Tuesday, January 7, 2014

Won't Miss #532 - stain-orific mugs

I knew that there would be some things that I'd realize about life in Japan only after coming back to the U.S., but this is one that I never expected and couldn't have guessed. Awhile back, I posted about the habit in Japan of bleaching the crap out of everything, especially drinking cups. At that time, I thought they did this because of  an obsession with things looking clean that those of us in the West lacked. It turns out that there may be a bit more to it than that.

Just before Christmas, my brother-in-law came back for a visit and, to my utter delight, brought me some debu neko cups. I love the old debu neko (chubby cat) design and collected quite a few of these stuffed toys before coming to the U.S. The mugs he brought are just another way of bringing a little of their charm into my day and I switched over from a French-made cup (on the right in the picture above) to these charming little cups.

I have been drinking tea in the green cup on the right for quite some time and washing it by hand with regular dishwashing liquid. Shortly after I started using the debu neko cup from Japan, I found that it didn't wash clean the same way that my other coffee cups do despite having the exact same beverage and the same washing regime. I do not know why this is the case, but the Japanese cups stain from tea in a way that the other cups I have do not (and in a way I experienced in Japan for years). I'm guessing there is something about regulations or composition of the material that is different, but I now know why they bleach everything so often. If they don't, their cups will look like the cup pictured above on the left.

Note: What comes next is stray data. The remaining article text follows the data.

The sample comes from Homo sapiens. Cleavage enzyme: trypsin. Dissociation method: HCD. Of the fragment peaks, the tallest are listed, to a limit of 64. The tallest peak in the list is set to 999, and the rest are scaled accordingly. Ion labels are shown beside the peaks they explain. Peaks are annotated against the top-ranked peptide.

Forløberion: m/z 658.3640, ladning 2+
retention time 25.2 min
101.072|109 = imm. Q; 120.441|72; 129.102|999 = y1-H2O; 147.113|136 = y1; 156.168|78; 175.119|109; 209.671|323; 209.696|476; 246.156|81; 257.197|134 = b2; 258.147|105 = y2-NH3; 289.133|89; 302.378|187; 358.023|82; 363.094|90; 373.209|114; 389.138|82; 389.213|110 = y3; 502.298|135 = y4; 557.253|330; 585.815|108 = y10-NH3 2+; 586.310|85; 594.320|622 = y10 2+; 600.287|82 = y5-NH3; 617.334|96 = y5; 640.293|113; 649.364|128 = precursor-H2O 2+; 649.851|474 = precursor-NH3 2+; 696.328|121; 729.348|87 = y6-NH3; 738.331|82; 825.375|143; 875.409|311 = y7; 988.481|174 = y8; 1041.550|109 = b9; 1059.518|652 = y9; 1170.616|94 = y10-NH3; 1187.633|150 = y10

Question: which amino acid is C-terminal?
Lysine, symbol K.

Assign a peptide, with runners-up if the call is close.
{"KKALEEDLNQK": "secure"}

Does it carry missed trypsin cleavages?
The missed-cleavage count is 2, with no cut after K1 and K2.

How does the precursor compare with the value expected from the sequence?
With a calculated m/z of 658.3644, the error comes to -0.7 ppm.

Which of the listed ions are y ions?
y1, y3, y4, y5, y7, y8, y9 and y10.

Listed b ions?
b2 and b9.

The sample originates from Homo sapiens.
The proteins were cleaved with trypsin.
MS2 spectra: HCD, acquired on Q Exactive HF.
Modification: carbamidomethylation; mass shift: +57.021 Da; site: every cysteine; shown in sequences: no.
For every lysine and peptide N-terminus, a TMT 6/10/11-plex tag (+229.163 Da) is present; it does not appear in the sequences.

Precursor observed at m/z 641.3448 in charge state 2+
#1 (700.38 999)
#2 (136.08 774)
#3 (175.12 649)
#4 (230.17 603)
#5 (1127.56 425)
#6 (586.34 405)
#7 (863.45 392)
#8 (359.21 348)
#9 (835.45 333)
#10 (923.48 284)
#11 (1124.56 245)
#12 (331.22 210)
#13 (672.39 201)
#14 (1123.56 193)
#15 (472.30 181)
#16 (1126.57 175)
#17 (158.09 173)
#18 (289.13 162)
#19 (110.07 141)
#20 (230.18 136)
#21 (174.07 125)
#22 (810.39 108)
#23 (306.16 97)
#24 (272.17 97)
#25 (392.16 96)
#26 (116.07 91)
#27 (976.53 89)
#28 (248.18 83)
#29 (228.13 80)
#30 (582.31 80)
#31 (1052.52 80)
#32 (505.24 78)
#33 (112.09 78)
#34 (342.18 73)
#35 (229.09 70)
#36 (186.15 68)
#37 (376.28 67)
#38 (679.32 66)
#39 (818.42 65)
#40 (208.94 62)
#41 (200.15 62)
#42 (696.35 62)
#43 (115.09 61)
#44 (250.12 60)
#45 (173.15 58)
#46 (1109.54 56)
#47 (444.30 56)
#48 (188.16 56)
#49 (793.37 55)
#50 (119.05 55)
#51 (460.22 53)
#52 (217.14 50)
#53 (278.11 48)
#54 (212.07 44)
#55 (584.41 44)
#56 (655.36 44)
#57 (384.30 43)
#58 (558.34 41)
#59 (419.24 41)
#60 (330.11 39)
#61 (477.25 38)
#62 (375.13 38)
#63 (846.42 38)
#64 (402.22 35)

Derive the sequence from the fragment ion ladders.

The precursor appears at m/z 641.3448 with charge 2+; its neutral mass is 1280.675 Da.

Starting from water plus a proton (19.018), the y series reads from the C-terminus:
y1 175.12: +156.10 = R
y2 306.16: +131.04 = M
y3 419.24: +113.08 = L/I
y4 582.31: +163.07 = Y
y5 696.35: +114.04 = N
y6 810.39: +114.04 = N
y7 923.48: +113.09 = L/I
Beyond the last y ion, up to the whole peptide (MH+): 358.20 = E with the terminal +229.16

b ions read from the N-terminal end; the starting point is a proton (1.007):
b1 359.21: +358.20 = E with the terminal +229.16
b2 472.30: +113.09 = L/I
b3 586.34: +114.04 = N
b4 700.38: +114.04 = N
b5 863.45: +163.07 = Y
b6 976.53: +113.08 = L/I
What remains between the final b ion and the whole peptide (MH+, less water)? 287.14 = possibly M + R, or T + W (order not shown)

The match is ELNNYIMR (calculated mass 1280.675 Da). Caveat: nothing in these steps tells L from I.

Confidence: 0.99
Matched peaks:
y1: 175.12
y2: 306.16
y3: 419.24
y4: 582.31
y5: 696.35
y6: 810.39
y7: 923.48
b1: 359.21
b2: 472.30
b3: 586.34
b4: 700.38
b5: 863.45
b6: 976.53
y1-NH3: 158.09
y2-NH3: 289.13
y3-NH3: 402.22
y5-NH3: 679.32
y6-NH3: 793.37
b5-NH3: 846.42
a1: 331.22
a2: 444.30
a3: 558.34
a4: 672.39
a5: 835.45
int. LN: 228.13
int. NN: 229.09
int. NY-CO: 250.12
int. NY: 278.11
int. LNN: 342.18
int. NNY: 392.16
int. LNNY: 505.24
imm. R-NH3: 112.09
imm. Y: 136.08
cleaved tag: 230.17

I don't miss this tendency for the cups to stain. In fact, now that I have these adorable cups and intend to keep using them, I can't possibly miss it. ;-)


  1. Wow, I would be interested to know what the difference is.

  2. As my soon to be 5 year old grandchild would say, 'YUK!'

    Now I know that there is one more good reason for the fastidious nature of the Japanese people.

  3. For a moment I thought you were going to talk about folks in the Navy. My project coordinator is ex-Navy and a coffee drinker.... his cups are beyond stain-orific but he doesn't wash his cup. I hear it's common in the Navy? I don't know too many Navy folk though.

    1. I think that, if you just rinse them out and don't wash them, they will stain no matter what. However, I only noticed this because of the contrast between the Japanese mugs and the French-made ones. I wash them all precisely the same, and will have to do something different with the Japanese ones over time. For now, I'm just leaving the stains in them, but it does look bad and I wouldn't use them with guests!


Comments are moderated and will not show up immediately. If you want to make sure that your comment survives moderation, be respectful. Pretend you're giving feedback to your boss and would like a raise when you're speaking. Comments that reflect anger or a bad attitude on the part of the poster will not be posted. I strongly recommend reading the posts "What This Blog Is and Is Not" and "Why There Were No Comments" (in the sidebar under "FYI") before commenting.

Note: Only a member of this blog may post a comment.